Ohm’s Law Pie Chart If you know any two values, you can get the other two with these formulas

Bonus Ohm’s Law Question: Resistor Cube
Resistances in series add: RTotal=2R Resistance between points A and B = 5/6 Ohms Would take the typical second-year EE student about 8 pages of work to solve. Resistances in parallel divide: RTotal=R/2 What is the resistance between points A and B?

Where Did the Names of the Electrical Parameters Come From?
Volts: Count Alessandro Volta ( ), Italian Scientist Ohms: Georg Simon Ohm ( ), German Physicist Amps: André-Marie Ampère ( ), French Physicist Watts: James Watt ( ), British Engineer Farads: Michael Faraday ( ), British Physicist Henrys: Joseph Henry ( ), American Physicist Other Units: Coulomb, Gauss, Joule, Tesla and of course Smoot

Smoot? What’s A Smoot? Smoot: A humorous unit of distance invented in 1958 by a fraternity at the Massachusetts Institute of Technology. The fraternity pledges of Lambda Chi Alpha measured the length of Harvard Bridge using pledge Oliver R. Smoot ('62). According to Smoot himself, the bridge turned out to be smoots long "plus epsilon," but this has been recorded as smoots "plus an ear." The bridge is still marked in smoots. Proposals to change the definition of the unit by remeasuring it with Smoot's son Steve (MIT '89) or daughter Sherry ('99) were rebuffed. One smoot equals 67 inches ( centimeters). Oliver Smoot became an attorney but continued his interest in standards and measurement. He is a past Chairman of the Board of Directors of the American National Standards Institute (ANSI) and past President of the International Organization for Standardization (ISO). I walked across this bridge thousands of times.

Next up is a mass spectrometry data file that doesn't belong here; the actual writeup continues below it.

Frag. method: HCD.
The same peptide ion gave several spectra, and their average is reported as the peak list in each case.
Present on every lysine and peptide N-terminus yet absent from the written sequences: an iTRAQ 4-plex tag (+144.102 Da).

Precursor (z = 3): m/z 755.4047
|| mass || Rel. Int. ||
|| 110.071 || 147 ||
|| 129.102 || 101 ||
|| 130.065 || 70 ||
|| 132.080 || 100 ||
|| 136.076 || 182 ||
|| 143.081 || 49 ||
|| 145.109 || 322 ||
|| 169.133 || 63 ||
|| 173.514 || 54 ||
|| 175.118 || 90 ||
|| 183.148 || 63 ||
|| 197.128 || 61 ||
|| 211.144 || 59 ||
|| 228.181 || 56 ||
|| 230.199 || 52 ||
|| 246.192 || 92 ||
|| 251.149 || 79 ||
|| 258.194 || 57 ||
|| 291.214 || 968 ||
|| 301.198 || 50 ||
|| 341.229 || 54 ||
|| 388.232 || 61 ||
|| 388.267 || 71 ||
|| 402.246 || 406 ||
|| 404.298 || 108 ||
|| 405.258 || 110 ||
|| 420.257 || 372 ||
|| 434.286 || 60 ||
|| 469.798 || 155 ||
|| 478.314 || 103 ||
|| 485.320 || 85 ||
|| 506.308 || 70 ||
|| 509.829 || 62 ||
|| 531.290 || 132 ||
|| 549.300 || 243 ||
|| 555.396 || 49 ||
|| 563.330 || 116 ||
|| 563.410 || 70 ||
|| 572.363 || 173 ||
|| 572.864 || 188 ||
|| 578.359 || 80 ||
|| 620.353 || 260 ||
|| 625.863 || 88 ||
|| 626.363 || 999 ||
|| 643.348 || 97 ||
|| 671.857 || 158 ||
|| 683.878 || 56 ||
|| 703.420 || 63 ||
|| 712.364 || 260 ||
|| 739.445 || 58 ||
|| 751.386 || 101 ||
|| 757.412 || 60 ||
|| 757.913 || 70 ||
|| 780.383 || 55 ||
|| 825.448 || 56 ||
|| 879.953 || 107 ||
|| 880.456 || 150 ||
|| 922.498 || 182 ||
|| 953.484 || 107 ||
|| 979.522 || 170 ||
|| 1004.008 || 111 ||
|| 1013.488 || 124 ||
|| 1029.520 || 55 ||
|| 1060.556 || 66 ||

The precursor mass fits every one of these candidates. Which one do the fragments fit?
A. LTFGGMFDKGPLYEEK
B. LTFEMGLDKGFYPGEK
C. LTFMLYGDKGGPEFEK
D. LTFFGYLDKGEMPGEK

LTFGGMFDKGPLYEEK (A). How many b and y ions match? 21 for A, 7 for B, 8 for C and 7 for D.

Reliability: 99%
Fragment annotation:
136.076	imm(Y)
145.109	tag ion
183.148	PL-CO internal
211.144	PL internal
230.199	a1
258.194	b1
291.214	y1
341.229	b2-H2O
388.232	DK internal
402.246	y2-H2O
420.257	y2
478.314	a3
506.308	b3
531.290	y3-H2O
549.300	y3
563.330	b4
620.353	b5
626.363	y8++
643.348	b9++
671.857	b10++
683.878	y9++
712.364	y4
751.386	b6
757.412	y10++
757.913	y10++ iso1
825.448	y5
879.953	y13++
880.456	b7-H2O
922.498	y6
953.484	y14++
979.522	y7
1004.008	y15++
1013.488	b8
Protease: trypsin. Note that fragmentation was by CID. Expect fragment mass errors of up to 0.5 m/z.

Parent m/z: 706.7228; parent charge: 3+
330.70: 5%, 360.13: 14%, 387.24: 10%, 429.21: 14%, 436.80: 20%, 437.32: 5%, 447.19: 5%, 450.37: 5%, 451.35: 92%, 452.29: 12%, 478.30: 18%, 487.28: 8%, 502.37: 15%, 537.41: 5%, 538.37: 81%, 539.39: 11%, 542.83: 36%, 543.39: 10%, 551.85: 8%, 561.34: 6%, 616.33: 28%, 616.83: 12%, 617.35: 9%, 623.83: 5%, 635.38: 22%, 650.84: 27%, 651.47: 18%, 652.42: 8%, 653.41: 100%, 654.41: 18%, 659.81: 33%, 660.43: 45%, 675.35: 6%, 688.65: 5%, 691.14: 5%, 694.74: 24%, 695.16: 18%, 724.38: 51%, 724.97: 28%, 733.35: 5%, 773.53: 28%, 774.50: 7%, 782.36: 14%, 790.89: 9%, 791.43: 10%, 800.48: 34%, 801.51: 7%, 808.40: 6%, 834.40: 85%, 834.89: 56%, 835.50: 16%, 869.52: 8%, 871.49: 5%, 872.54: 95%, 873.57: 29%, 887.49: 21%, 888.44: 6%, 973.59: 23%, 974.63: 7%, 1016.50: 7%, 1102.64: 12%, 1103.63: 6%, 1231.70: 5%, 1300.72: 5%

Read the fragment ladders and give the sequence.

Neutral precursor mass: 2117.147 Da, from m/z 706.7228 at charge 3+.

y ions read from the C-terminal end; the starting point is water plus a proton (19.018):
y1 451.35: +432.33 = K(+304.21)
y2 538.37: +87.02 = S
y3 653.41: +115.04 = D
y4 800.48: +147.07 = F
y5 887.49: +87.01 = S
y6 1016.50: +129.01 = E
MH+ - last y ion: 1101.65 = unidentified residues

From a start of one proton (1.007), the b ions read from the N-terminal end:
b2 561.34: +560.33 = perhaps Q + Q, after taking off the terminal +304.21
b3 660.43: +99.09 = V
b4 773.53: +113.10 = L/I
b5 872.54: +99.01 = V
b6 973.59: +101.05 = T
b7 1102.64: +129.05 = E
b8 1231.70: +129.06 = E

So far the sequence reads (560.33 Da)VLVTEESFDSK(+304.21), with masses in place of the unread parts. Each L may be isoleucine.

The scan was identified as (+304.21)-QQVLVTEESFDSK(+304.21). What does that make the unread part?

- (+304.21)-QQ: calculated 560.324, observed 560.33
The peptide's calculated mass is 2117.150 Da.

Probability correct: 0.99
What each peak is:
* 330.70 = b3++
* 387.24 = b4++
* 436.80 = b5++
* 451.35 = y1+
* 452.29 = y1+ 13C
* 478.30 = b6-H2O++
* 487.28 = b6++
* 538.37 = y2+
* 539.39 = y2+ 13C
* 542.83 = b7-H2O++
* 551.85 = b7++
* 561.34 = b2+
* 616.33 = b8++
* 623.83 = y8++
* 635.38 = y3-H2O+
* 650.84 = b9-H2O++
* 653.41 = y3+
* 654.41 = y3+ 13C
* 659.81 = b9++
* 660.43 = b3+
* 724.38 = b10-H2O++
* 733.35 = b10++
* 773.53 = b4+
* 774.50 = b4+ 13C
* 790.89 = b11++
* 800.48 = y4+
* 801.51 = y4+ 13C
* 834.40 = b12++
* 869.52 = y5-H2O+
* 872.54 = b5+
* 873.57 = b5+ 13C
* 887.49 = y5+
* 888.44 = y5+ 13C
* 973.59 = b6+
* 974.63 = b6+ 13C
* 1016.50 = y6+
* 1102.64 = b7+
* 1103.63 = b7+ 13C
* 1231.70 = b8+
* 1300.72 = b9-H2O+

Electronic Symbols Single Pole, Double Throw Switch (SPDT) Battery
NC W Single Pole, Double Throw Switch (SPDT) NO Battery Capacitor or Resistor Light Emitting Diode (LED) Buzzer Ground Fuse Lamp

CIRCUIT DIAGRAM (SCHEMATIC)
FLASHLIGHT SWITCH LAMP + BATTERY This simple schematic is the circuit of each flashlight. Place emphasis on ground, so that it is fully understood that ground = 0 volts. GROUND GROUND TWO GROUND SYMBOLS IS THE SAME AS CONNECTING WITH A WIRE GROUND = 0 VOLTS

DC Circuit Wiring Design three different DC circuits
Switch Power Supply Buzzer Light Wired to turn Buzzer On/Off Switch Wired to turn Light On/Off Power Supply Buzzer Light Switch Wired to turn Light On in one direction and Buzzer On in other direction Power Supply Buzzer Light

Direct Current: Draw 3 different wiring test circuits
Switch Power + 12 Fuse Light Buzzer